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The Daily Wildcat

The Daily Wildcat

 

    UA slaughterhouse teaches food safety

    Ryan Lainson, who will receive a meat-processing certificate this week, rips aged cattle meat from a ribcage at the Meat Science Laboratory Monday afternoon.
    Ryan Lainson, who will receive a meat-processing certificate this week, rips aged cattle meat from a ribcage at the Meat Science Laboratory Monday afternoon.

    Physics labs, check.

    Recreation center, check.

    Slaughterhouse, check?

    The UA owns a meat sciences facility housing a self-sufficient slaughterhouse and meat-processing lab that teaches students about safety, animal composition and meat processing.

    “”We encompass all animal sciences as well as veterinary and microbiology students,”” said John Marchello, an instructor and employee at the facility, located at the UA Agricultural Research Center, 4101 N. Campbell Avenue.

    The facility employs less than 10 full-time employees and is used by many departments at the UA, Marchello said.

    “”There are 60-some different parts of the university, high schools and middle schools that get parts and things like that for their science classes,”” he added.

    Students studying animal sciences take part in all of the facility’s functions, from processing animal carcasses to grading the meat to testing the meat for safety and quality, Marchello said.

    To slaughter the animals, “”we use two humane procedures. Captive-bolt … knocks them out, they have to be unconscious,”” he said. “”Death is by bleeding – removing the blood.””

    The captive-bolt gun, which is used on cattle and larger animals, has a bolt that uses a .22-caliber shell without the lead, Marchello said.

    “”It fires that, hits them in the head and knocks them unconscious at 600 mph,”” he said. “”They don’t know what hit them.””

    After the animal is unconscious, the carotid arteries are cut and the animal dies from blood loss “”within a minute or less,”” Marchello said.

    The electrode method, used on hogs and smaller animals, sends an electrical current through the animal’s body, knocking it unconscious, he said. Then it is bled.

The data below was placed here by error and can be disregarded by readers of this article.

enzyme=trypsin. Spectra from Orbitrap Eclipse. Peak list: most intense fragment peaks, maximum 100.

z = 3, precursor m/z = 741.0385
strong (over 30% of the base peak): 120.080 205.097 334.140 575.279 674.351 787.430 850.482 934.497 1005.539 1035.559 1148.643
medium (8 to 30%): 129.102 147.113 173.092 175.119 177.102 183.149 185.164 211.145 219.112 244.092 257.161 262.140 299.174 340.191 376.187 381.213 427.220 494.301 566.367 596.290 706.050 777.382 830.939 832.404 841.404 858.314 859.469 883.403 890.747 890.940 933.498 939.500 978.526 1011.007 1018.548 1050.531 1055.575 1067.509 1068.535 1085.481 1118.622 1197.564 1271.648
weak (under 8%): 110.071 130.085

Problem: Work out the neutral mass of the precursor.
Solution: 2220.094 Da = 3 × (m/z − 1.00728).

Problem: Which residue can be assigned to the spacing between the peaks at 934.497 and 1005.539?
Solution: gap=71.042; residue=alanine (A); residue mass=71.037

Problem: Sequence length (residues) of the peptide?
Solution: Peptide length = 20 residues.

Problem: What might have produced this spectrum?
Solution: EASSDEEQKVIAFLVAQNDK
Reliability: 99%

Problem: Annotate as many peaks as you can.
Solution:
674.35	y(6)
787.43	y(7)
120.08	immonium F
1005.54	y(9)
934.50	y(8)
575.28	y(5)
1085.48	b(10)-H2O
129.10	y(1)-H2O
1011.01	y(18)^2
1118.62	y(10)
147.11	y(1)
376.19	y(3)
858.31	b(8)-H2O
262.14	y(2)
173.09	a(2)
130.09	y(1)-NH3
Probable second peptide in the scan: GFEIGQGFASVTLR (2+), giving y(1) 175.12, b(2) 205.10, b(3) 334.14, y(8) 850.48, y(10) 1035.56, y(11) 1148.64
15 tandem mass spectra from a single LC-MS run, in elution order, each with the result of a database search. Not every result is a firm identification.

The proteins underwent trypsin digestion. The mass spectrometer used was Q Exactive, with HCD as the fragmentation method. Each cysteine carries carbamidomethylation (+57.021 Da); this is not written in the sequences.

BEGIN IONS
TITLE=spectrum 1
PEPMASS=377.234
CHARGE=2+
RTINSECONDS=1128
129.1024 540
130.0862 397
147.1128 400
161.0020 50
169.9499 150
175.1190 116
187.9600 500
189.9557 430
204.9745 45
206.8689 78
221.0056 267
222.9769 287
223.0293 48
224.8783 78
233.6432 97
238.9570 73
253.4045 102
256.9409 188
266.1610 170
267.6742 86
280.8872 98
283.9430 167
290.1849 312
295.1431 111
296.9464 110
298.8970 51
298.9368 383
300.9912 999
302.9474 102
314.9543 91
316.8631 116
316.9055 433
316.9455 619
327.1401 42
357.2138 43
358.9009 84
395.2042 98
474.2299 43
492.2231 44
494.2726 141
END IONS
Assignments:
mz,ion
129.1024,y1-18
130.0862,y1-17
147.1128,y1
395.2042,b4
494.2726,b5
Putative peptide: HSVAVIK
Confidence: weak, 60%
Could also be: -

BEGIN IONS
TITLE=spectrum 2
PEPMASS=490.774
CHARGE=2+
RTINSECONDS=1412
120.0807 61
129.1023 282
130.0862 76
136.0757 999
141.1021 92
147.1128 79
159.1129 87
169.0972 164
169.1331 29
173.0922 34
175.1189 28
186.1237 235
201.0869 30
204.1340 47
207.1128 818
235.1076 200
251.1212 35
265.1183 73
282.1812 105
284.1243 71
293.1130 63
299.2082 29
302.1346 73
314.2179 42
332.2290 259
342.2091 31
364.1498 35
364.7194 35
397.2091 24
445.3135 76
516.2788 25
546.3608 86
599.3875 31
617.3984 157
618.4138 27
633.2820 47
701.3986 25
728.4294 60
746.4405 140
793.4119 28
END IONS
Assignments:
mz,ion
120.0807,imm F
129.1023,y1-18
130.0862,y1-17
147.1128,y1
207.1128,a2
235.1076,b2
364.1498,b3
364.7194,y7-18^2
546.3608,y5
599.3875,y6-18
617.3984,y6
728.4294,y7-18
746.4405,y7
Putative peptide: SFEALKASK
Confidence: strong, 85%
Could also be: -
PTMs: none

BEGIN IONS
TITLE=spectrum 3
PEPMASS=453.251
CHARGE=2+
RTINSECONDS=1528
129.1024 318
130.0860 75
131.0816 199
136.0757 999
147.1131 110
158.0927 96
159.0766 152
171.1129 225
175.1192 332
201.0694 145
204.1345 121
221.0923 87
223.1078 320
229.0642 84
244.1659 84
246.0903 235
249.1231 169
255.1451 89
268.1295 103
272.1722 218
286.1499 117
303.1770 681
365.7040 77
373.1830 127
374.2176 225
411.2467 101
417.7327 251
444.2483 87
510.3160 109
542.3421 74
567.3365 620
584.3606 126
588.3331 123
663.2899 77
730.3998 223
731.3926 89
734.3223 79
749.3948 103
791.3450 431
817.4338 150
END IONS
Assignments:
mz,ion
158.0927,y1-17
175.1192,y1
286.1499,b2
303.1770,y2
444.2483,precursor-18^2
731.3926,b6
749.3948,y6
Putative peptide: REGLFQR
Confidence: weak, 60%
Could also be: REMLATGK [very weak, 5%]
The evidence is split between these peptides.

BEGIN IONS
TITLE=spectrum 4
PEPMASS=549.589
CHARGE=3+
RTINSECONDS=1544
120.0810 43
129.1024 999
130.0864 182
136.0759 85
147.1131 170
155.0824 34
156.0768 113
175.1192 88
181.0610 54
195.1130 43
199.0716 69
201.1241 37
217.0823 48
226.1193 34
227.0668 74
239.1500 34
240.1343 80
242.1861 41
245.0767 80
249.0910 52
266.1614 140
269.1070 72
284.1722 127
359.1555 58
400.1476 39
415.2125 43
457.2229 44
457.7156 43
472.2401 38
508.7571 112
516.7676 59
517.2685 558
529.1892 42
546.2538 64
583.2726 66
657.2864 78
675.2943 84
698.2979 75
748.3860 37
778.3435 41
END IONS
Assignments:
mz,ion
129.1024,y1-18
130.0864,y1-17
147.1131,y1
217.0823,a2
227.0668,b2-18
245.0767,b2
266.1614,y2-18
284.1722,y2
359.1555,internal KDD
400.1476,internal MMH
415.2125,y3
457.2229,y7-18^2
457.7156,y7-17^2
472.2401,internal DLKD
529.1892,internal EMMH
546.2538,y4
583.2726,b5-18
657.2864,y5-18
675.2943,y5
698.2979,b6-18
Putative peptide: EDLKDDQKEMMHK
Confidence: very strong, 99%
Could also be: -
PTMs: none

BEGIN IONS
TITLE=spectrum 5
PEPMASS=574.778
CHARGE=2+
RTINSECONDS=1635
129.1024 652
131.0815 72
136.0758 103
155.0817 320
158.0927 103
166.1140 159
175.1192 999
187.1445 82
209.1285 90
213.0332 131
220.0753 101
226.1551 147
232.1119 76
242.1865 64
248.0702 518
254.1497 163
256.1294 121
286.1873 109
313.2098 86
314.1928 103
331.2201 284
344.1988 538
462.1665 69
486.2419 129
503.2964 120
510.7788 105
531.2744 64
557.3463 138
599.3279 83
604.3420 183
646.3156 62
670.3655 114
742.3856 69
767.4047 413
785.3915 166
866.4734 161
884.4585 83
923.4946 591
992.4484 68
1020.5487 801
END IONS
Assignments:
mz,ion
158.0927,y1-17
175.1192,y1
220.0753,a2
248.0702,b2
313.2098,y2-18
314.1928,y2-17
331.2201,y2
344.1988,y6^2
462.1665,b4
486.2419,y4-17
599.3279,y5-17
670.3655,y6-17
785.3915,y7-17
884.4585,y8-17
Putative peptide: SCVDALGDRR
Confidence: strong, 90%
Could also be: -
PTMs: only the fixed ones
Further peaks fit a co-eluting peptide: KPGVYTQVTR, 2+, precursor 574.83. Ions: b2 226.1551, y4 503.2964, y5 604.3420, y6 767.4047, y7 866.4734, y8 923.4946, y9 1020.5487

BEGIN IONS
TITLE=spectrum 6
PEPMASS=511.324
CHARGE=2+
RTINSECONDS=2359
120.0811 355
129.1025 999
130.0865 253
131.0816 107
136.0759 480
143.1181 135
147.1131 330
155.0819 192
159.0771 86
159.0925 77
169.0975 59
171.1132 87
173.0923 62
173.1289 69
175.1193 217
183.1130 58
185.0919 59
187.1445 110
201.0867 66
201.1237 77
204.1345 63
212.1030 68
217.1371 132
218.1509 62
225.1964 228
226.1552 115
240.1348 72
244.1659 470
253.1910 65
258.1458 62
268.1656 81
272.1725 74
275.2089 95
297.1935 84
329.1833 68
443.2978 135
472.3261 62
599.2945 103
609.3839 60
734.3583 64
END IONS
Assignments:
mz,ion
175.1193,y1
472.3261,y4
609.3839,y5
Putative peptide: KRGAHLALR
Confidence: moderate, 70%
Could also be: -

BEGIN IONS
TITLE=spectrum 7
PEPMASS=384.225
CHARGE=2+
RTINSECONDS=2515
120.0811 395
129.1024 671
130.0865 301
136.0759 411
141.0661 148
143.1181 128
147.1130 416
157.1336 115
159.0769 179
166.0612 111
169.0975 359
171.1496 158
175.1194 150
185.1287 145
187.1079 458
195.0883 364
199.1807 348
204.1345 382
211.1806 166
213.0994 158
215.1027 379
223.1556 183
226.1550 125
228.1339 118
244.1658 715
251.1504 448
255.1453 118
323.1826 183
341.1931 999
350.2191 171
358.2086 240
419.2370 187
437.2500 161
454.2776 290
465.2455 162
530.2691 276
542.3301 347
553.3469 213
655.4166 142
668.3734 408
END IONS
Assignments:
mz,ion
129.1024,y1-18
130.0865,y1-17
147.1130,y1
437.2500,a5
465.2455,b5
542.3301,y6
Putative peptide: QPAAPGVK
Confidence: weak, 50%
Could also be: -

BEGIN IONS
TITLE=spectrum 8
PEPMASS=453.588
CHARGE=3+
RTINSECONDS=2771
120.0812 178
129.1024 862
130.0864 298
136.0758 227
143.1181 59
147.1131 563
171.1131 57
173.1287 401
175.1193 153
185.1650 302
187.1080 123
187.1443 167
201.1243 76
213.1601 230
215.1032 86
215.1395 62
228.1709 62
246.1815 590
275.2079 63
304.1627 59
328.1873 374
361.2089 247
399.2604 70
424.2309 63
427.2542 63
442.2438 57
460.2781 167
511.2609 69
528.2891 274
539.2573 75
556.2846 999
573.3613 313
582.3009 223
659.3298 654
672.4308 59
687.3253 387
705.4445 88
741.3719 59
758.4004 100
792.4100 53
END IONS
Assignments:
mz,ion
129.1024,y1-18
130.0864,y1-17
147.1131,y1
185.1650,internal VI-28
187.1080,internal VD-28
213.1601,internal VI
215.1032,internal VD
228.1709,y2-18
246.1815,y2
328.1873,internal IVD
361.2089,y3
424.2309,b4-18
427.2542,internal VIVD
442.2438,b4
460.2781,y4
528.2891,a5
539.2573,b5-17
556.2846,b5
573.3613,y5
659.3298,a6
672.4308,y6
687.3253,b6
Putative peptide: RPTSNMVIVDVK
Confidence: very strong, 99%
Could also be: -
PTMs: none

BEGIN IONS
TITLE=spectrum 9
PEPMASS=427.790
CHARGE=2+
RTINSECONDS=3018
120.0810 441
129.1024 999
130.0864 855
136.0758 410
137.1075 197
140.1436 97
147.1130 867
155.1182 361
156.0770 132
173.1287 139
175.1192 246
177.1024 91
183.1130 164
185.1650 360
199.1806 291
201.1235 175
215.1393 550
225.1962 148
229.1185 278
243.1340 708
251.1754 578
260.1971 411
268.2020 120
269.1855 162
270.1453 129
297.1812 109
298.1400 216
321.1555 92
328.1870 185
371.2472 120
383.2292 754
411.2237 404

Food Safety and Inspection Services periodically sends an inspector to check out the conditions of the facility and would report to the Humane Society of Southern Arizona if conditions were less than what is considered humane, he said.

    “”There are people who eat meat, and the humane slaughter of animals needs to be taught for that reason,”” said Susan Wilson, CEO of the Humane Society of Southern Arizona. “”The UA facility never received any complaints.””

    The captive-bolt method is considered humane by several national organizations, Wilson said.

    “”It’s the larger factory slaughterhouses that need our scrutiny,”” Wilson said. The animal sciences department has “”many people associated with it that believe in the humane treatment of animals,”” she said.

    The meat sciences facility offers processed and packaged meat to consumers and restaurants in the area, Marchello said.

    “”Anybody can buy it,”” he said, “”We’re very comparable to Costco and places like that.””

    No restaurants in the UA student unions or on University Boulevard buy their meat from the facility because of the large quantities they need, Marchello said.

    The profit from the meat sales goes toward covering the facility’s operational costs.

    “”We’re pretty much self-sufficient,”” Marchello said. “”We receive a little bit of help, but not much.””

    The facility is used to research animal sciences and food-safety techniques. Japanese Waygu cows, used for Kobe beef, were recently cross-bred with a South African breed called Tuli, whose meat is known for its tolerance of high temperatures, to produce an experimental beef called “”Waguli,”” Marchello said.

    The grade and quality of the beef was tested at the Meat Sciences Laboratory and a report showed that the new beef is of higher quality than most of the beef available in the Southwest, Marchello said.

    In addition to slaughtering and processing cattle, the facility also processes meats, including buffalo, elk and deer, for ranchers around Southern Arizona, Marchello said.

    The facility also does safety tests on foods for other companies.

    “”They send us samples, we do a generic E. Coli test weekly and then we get the results and fax them back to them so their inspector can see, because they don’t have the facility to do this type of testing,”” Marchello said. “”We do that for a number of people.””

    The facility offers certification programs for non-UA students for meat-processing and food-safety training.

    Ryan Lainson, 27, will be graduating from the meat-processing certification program at the end of the week.

    The four-month course taught him the “”carcass from top to bottom,”” Lainson said, as well as “”all the muscle groups and how to break down each bone.””

    “”Everything that I’ve learned here has been rewarding, and I know it’s going to help me move up when I get in my career,”” Lainson said.

    Soon an option for a specialization in food safety will be available, Hamdi Ahmad, a senior research specialist at the facility.

    “”Food safety is the most important issue in the food industry right now,”” he said.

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